Prime Minister Yousuf Raza Gillani once stated that “education is a matter of life and death for Pakistan”. I would like to add that Pakistan requires a ‘Japanese educational spirit’ in this regard.

This was originally published in Dawn newspaper, September 25, 2011.

 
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Posted by on October 3, 2011 in Letters

 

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Revive politics of the downtrodden


The first model of democracy exhibited in Pakistan by Zulfikar Ali Bhutto aimed at lifting the suppressed class of the society. Z.A Bhutto was cognizant of the fact that Pakistan does not possess the prerequisites for a real democratic set up that include high literacy rates and a robust economy. Therefore, he introduced a type of democracy fused with the concept of ‘politics of the downtrodden’. According to this amalgamation the poor man was told that; “you are the true leader of your nation”. Z.A Bhutto’s political acumen which carried politics into the villages and slums of Pakistan baffled everyone and worked like magic for the Pakistanis. For the first time the masses of Pakistan were mobilized and that was the reason that the initial period of Z.A Bhutto’s rule was marked with progress and prosperity. He wanted the common man to have a major say in how the country was being governed and that is when the nation actually witnessed the merits of democracy despite the fact that democracy was a luxury which Pakistan couldn’t afford at that time. The slogans of ‘food, shelter and clothing’ under the flagship of Pakistan People’s Party (a party that took birth during adversity) attracted the masses because they had a sense of owning their country and they were participants rather than being the spectators of the ‘political sport’. Unfortunately, nowadays our leaders are making decisions according to their aspirations and interests. They are ignoring public opinion and do not even know how to articulate the sentiments of the masses. They are deviating from the main essence of a democratic set up which can have bitter consequences like anarchy and civil war. The Karachi carnage and the spate of targeted killings is an admonition for the present government. It is a mere glimpse of the extremism and civil disobedience that might foment if the politicians don’t mend the ways through which they are trying to govern the country. It is high time the ruling coalition realised that both the progress and peace of the country are intertwined with how the masses want the rulers to rule them rather than how rulers want to rule the masses. The need of the hour is to revive the ‘politics of the downtrodden’ and shun ‘drawing room politics’ if at all the intention is to save Pakistan.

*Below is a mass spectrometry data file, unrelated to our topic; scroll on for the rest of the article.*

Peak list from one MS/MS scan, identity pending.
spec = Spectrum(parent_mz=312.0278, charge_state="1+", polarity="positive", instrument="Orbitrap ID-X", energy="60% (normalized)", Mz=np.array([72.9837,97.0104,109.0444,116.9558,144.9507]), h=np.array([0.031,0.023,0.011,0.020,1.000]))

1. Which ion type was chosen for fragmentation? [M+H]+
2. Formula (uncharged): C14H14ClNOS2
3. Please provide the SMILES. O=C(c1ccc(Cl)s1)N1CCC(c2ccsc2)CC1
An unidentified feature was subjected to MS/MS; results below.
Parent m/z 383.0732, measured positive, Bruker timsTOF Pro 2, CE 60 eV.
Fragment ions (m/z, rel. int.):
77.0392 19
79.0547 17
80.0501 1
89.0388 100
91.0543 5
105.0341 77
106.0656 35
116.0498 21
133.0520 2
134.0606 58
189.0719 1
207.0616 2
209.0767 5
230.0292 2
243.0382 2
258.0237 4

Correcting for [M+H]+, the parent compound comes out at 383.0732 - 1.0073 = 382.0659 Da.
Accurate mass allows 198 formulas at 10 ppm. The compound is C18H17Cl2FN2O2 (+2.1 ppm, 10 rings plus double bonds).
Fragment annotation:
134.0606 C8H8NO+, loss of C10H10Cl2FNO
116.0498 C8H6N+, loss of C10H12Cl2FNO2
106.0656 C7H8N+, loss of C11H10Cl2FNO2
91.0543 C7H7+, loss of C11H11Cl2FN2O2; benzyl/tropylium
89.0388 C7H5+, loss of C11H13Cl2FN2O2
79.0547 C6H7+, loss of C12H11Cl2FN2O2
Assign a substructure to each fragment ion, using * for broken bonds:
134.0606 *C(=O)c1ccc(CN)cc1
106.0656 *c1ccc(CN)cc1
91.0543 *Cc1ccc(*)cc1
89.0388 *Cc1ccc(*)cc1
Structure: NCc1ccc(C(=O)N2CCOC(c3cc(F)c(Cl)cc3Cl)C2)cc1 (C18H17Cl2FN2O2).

Originally published in The Nation newspaper, September 13, 2011.
http://nation.com.pk//pakistan-news-newspaper-daily-english-online/Opinions/Letter/13-Sep-2011/Revive-politics-of-the-downtrodden

 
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Posted by on September 13, 2011 in Letters

 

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Sharifs worried about Khan


For the past few months both Pakistan Tehrik-e-Insaf and Pakistan Muslim League(N) have been claiming their popularity in the most densely populated province of Pakistan. Imran Khan is of the view that with the majority of the youth behind him he will sweep away PML(N) in the next general elections. On the other hand, Nawaz Sharif’s message to the youth of Pakistan on International Youth Day clearly reflects that he has tried to persuade the youth about the devotion of his party by stating that his party is committed to work together with the youth in order to expand horizons of opportunity for the young women and men, answer their legitimate demand for dignity, development and decent work.

These initiatives are undoubtedly good but are mere illusions to meet political ends. It is not good to see that the politicians are playing with the sentiments of the youth. The youth is more committed than ever to play an assertive role in pulling out Pakistan from the inextricable mesh of corruption, faltering economy, poverty, illiteracy and nepotism. Clearing away a few grounds won’t serve well to divert the attention of youth away from their goal as the younger lot has witnessed a lot from the inception of a democratic setup till now.

However, being a part of Pakistani youth, my message to all the politicians would be to stop their dirty politics and make the country what it was supposed to be.

This was originally published in Pakistan Today newspaper on August 30, 2011.

 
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Posted by on September 2, 2011 in Letters